Washington, May 16 (CNA) The U.S. Department of State has expressed concern about the World Health Organization's (WHO's) lack of transparency in deciding Taiwan's designation in the world health regulatory body.
The department said in a recent report delivered to Congress that the Geneva-based organization held no discussions with member countries before deciding to dub Taiwan as "province of China" in its internal documents.
The report was referring to a letter from Anne Marie Worning, executive director of the office of WHO Director-General Margaret Chan, sent last September, that asked its recipients to refer to Taiwan as "Taiwan, province of China" instead of "Chinese Taipei."
Taiwan was admitted to the World Health Assembly (WHA) -- theWHO's decision-making arm -- as an observer in 2009 under the name of Chinese Taipei and has lodged a strongly worded letter of protest to the WHO over the issue of the unilateral change in designation.
In its report to Congress, the State Department said it has pushed the WHO Secretariat to follow the WHA model in resolving the Taiwan name dispute.
The use of "Chinese Taipei" as a name designation for Taiwan follows a model adopted by the World Trade Organization, in which Taiwan uses a title that is acceptable to both sides of the Taiwan Strait, the report said.
The report also voiced concern about the WHO's many restrictions on Taiwan's efforts to take part in various WHO-sponsored technical activities and consultations.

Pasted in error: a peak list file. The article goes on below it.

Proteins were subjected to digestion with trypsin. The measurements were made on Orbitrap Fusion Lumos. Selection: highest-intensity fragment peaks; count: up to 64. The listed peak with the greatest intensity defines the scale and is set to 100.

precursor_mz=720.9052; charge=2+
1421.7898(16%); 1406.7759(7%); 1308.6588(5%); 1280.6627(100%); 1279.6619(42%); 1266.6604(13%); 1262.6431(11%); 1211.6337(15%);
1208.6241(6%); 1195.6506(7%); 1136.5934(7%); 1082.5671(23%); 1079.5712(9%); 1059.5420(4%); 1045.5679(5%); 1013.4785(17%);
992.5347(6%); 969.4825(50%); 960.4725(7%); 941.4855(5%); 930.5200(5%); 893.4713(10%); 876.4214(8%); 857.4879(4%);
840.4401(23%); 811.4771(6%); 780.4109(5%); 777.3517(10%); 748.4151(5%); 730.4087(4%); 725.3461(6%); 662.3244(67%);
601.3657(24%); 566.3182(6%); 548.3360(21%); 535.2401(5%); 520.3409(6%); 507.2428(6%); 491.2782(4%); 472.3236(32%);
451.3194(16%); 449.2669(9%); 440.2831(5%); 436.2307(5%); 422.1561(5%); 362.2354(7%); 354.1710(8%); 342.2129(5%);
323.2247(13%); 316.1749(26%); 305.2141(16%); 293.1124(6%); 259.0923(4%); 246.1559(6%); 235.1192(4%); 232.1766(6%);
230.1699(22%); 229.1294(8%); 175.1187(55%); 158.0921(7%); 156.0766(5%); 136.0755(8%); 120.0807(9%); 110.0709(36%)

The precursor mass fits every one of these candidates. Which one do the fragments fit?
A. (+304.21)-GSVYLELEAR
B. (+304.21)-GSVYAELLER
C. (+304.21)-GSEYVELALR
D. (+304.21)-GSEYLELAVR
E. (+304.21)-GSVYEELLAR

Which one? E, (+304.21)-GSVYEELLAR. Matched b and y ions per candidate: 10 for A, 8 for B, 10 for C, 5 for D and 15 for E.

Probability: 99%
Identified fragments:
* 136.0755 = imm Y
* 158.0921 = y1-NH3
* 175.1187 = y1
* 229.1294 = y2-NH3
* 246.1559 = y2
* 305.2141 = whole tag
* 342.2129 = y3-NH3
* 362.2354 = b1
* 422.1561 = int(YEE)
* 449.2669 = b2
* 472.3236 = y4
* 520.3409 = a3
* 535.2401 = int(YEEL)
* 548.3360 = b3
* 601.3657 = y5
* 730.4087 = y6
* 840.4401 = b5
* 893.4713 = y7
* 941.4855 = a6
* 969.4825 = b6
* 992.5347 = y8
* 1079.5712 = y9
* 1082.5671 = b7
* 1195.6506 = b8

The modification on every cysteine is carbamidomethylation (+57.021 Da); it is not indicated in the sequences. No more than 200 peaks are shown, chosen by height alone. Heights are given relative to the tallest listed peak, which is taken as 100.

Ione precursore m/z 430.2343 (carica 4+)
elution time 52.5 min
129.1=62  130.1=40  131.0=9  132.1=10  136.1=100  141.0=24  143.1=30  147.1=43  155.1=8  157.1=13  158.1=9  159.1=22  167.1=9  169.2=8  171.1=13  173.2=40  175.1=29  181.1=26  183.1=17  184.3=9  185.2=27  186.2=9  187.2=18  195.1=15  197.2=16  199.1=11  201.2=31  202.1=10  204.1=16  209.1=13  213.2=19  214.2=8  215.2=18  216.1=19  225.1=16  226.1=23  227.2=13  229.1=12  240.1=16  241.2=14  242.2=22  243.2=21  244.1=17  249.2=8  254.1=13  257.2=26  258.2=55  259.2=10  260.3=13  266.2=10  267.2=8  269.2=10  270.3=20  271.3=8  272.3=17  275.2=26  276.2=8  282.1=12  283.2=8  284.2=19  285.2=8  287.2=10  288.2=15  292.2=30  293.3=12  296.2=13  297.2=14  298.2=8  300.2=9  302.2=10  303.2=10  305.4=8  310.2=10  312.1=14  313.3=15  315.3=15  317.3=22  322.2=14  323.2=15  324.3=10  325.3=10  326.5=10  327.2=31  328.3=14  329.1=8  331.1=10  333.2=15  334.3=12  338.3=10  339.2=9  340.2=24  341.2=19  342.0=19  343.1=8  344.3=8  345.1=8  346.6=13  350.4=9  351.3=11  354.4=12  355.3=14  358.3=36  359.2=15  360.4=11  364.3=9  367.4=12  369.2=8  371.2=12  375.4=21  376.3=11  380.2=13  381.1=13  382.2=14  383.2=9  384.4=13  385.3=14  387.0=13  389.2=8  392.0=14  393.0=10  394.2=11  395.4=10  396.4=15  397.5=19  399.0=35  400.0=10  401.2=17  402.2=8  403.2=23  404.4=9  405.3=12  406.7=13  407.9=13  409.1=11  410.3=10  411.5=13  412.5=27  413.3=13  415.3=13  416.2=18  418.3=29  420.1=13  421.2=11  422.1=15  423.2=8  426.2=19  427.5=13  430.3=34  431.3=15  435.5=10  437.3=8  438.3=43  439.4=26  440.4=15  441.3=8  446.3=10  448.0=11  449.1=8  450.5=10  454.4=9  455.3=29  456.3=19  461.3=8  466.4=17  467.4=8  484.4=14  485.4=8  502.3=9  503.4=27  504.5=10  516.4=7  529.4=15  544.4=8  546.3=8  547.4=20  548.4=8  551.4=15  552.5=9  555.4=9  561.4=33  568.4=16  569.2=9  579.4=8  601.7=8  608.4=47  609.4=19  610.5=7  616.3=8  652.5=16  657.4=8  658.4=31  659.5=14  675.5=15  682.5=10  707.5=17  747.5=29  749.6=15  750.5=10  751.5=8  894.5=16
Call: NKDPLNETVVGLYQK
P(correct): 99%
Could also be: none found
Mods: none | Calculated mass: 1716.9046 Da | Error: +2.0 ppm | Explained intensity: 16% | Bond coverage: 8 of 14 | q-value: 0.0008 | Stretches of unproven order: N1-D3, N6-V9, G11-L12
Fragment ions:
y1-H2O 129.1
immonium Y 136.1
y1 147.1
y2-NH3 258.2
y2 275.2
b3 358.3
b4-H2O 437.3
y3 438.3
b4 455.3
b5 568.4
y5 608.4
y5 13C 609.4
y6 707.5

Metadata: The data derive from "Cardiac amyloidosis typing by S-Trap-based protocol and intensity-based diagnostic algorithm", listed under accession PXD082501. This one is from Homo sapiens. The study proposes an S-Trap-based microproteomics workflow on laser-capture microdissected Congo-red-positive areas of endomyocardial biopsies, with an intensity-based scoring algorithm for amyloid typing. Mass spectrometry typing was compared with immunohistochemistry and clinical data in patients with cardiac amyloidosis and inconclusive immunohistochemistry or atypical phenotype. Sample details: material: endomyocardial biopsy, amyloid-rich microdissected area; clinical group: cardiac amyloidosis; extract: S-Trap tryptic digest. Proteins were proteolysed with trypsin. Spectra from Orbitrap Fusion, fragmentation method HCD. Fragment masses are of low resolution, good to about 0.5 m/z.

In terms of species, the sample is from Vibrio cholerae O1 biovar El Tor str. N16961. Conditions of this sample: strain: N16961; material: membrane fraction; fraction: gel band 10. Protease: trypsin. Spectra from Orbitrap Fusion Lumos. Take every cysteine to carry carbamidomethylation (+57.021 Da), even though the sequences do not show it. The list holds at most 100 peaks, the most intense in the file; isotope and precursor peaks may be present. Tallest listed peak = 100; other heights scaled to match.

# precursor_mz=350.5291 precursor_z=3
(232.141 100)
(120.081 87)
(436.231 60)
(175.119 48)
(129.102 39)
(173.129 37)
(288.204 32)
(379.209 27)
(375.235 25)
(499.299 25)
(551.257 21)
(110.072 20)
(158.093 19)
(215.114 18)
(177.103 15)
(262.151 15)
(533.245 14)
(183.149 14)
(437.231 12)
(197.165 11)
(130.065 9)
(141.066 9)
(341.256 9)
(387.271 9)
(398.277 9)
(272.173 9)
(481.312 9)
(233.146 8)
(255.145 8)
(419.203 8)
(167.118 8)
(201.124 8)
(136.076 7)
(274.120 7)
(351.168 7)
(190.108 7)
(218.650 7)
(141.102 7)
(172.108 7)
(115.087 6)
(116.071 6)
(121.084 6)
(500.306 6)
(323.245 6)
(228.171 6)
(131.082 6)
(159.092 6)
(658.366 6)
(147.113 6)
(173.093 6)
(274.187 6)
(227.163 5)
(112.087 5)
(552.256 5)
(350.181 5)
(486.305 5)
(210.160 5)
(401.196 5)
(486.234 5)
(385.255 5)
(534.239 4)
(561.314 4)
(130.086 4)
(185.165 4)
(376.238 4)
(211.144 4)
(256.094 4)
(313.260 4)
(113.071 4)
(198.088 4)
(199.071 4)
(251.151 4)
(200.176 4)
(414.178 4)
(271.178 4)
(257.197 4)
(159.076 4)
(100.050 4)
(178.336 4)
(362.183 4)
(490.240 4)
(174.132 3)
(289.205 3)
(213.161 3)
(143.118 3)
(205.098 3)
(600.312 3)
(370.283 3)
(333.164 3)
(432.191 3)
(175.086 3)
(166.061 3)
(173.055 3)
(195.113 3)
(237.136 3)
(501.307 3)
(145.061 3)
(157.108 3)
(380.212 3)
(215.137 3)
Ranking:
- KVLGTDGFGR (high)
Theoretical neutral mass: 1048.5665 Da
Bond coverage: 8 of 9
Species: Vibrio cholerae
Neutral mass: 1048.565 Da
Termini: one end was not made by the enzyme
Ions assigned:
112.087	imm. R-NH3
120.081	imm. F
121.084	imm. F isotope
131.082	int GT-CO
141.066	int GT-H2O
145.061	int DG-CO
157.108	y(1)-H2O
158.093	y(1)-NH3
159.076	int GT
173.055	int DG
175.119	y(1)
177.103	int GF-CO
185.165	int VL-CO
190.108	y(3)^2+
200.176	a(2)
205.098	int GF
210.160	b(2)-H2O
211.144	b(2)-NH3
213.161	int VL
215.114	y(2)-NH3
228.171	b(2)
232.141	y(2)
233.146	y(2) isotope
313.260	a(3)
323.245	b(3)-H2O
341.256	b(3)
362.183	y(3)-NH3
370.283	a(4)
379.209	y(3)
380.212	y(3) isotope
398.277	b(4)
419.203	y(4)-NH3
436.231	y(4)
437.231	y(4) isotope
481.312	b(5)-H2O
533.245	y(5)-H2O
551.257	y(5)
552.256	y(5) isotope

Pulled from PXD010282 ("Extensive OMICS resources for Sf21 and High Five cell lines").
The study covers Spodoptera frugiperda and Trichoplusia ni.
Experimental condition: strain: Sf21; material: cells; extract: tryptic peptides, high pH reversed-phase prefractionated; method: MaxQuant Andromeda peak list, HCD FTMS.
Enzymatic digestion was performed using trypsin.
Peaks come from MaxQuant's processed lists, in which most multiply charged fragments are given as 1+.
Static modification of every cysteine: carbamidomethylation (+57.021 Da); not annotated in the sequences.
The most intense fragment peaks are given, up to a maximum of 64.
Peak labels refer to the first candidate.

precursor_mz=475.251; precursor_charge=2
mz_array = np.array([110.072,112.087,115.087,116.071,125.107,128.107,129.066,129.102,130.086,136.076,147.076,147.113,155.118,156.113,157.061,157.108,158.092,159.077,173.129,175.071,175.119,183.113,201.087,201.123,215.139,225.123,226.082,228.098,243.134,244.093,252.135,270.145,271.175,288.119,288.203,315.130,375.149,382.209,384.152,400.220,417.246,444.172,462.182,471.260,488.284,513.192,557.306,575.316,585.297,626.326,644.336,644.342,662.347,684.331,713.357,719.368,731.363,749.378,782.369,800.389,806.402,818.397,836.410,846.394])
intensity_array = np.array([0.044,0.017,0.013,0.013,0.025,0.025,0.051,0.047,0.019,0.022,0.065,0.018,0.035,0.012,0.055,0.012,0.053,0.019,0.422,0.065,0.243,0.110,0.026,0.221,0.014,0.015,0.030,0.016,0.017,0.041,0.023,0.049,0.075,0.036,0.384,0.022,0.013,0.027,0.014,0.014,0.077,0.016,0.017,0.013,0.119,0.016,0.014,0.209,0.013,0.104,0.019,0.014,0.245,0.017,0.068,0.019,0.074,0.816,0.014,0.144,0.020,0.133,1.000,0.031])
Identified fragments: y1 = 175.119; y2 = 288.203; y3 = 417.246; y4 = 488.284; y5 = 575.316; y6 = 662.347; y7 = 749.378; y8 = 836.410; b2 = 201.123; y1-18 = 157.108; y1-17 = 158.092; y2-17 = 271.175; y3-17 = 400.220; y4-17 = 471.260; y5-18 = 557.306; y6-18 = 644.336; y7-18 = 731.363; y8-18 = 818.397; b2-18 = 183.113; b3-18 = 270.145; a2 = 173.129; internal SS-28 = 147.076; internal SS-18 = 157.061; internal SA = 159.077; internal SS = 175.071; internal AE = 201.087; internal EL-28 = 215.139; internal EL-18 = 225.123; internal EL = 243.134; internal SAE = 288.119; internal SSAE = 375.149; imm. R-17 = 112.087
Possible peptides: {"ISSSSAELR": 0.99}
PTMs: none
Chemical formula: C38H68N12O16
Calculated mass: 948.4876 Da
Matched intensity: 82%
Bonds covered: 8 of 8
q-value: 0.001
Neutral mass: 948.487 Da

Citing data provided by the Taiwanese authorities, the report said Taiwan applied to take part in 21 WHO working panels and technical activities in 2011, of which eight were approved, nine were rejected and four received no response.
Although Taiwan has offered on many occasions to contribute to WHO-organized health promotion programs around the world, it has often been denied access to those projects, the report said. For instance, Taiwan offered to provide US$5 million for an H1N1 vaccination program during an outbreak of the new strain of influenza, but the WHO turned down the offer because it would not accept Taiwan's payment terms.
Noting that Taiwan has received a great deal of unfair or unequal treatment from the WHO in recent years, the report said the only progress has been the WHO's consent to Taiwan's attendance as an observer at the annual World Health Assembly between 2009 and 2011.
The report said U.S. Secretary of Health and Human Services Kathleen Sebelius met with her Taiwanese counterpart, Chiu Wen-ta, on the sidelines of the 2011 WHA, during which they discussed a broad range of health-related topics and explored feasible cooperative initiatives under the current framework.
Under its "one China" policy, the report went on, the United States does not support Taiwan's admission to international organizations that require statehood as a requirement for membership, including the United Nations and its special agencies like the WHO.
The report stressed, however, that the U.S. fully supports Taiwan's meaningful participation in the WHA and other international organizations that do not require statehood.
It added that Taiwan's participation in the WHA as an observer should be normalized by allowing it to take part in more activities, including joining the International Food Safety Authorities Network(IFOSAN).
Taiwan's Department of Health received an invitation from the WHOdirector-general April 5 to attend this year's WHA as an observer.Chiu and several legislators will attend the meeting scheduled toopen May 21 in Geneva.
(By Tony Liao and Sofia Wu)